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Clostridium difficile infection is associated with graft loss in solid organ transplant recipients


Cusini, A; Béguelin, C; Stampf, S; Boggian, K; Garzoni, C; Koller, M; Manuel, O; Meylan, P; Mueller, N J; Hirsch, H H; Weisser, M; Berger, C; van Delden, C; Swiss Transplant Cohort Study (2018). Clostridium difficile infection is associated with graft loss in solid organ transplant recipients. American Journal of Transplantation, 18(7):1745-1754.

Abstract

Clostridium difficile infection (CDI) is a leading cause of infectious diarrhea in solid organ transplant recipients (SOT). We aimed to assess incidence, risk factors, and outcome of CDI within the Swiss Transplant Cohort Study (STCS). We performed a case-control study of SOT recipients in the STCS diagnosed with CDI between May 2008 and August 2013. We matched 2 control subjects per case by age at transplantation, sex, and transplanted organ. A multivariable analysis was performed using conditional logistic regression to identify risk factors and evaluate outcome of CDI. Two thousand one hundred fifty-eight SOT recipients, comprising 87 cases of CDI and 174 matched controls were included. The overall CDI rate per 10 000 patient days was 0.47 (95% confidence interval ([CI] 0.38-0.58), with the highest rate in lung (1.48, 95% CI 0.93-2.24). In multivariable analysis, proven infections (hazard ratio [HR] 2.82, 95% CI 1.29-6.19) and antibiotic treatments (HR 4.51, 95% CI 2.03-10.0) during the preceding 3 months were independently associated with the development of CDI. Despite mild clinical presentations, recipients acquiring CDI posttransplantation had an increased risk of graft loss (HR 2.24, 95% CI 1.15-4.37; P = .02). These findings may help to improve the management of SOT recipients.

Abstract

Clostridium difficile infection (CDI) is a leading cause of infectious diarrhea in solid organ transplant recipients (SOT). We aimed to assess incidence, risk factors, and outcome of CDI within the Swiss Transplant Cohort Study (STCS). We performed a case-control study of SOT recipients in the STCS diagnosed with CDI between May 2008 and August 2013. We matched 2 control subjects per case by age at transplantation, sex, and transplanted organ. A multivariable analysis was performed using conditional logistic regression to identify risk factors and evaluate outcome of CDI. Two thousand one hundred fifty-eight SOT recipients, comprising 87 cases of CDI and 174 matched controls were included. The overall CDI rate per 10 000 patient days was 0.47 (95% confidence interval ([CI] 0.38-0.58), with the highest rate in lung (1.48, 95% CI 0.93-2.24). In multivariable analysis, proven infections (hazard ratio [HR] 2.82, 95% CI 1.29-6.19) and antibiotic treatments (HR 4.51, 95% CI 2.03-10.0) during the preceding 3 months were independently associated with the development of CDI. Despite mild clinical presentations, recipients acquiring CDI posttransplantation had an increased risk of graft loss (HR 2.24, 95% CI 1.15-4.37; P = .02). These findings may help to improve the management of SOT recipients.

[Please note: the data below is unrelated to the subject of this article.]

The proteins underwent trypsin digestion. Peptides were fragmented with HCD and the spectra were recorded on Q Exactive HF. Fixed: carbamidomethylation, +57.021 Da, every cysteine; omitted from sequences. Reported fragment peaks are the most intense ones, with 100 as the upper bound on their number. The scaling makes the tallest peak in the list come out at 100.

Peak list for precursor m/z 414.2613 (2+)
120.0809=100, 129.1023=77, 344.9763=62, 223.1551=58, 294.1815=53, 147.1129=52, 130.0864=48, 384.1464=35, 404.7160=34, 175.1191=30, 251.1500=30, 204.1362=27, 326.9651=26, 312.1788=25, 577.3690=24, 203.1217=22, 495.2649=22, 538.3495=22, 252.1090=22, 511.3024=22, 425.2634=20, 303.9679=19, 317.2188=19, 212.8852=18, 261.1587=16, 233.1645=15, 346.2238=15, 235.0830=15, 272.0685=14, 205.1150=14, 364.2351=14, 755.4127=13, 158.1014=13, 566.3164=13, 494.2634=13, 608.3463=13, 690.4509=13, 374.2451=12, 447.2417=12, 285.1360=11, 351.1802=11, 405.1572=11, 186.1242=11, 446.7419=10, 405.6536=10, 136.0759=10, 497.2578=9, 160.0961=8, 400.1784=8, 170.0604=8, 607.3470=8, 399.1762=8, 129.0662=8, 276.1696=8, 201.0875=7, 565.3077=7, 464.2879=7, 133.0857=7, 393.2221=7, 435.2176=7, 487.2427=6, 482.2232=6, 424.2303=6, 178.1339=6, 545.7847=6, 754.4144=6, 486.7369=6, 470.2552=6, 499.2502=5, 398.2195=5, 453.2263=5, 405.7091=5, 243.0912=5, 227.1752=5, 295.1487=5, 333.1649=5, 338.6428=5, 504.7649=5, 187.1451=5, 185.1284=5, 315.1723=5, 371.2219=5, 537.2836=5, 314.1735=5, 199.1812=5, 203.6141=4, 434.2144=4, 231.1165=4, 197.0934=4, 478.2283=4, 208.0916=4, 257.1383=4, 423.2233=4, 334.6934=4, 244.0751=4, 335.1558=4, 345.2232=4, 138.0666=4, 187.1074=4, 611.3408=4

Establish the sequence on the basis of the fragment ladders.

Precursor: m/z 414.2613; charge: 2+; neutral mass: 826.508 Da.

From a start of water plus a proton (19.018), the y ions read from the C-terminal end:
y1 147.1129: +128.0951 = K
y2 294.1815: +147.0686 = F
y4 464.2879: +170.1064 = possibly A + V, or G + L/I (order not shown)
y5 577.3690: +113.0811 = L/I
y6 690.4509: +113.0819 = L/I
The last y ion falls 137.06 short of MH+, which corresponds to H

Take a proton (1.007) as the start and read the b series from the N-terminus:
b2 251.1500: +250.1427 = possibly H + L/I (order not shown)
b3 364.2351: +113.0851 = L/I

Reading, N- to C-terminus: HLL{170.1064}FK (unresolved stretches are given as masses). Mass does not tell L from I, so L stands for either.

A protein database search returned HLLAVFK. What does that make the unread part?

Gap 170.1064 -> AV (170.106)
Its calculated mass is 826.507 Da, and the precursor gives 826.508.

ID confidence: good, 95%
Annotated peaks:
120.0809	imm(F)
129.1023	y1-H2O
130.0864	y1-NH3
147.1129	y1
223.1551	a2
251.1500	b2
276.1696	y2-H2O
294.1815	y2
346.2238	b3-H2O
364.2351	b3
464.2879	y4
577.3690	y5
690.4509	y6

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Item Type:Journal Article, refereed, original work
Communities & Collections:04 Faculty of Medicine > University Children's Hospital Zurich > Medical Clinic
04 Faculty of Medicine > University Hospital Zurich > Clinic for Cardiology
04 Faculty of Medicine > University Hospital Zurich > Clinic for Infectious Diseases
04 Faculty of Medicine > University Hospital Zurich > Clinic for Endocrinology and Diabetology
Dewey Decimal Classification:610 Medicine & health
Uncontrolled Keywords:Immunology and Allergy, Pharmacology (medical), Transplantation
Language:English
Date:19 January 2018
Deposited On:09 Mar 2018 11:05
Last Modified:19 Aug 2018 14:39
Publisher:Wiley-Blackwell Publishing, Inc.
ISSN:1600-6135
OA Status:Closed
Free access at:Publisher DOI. An embargo period may apply.
Publisher DOI:https://doi.org/10.1111/ajt.14640
PubMed ID:29349869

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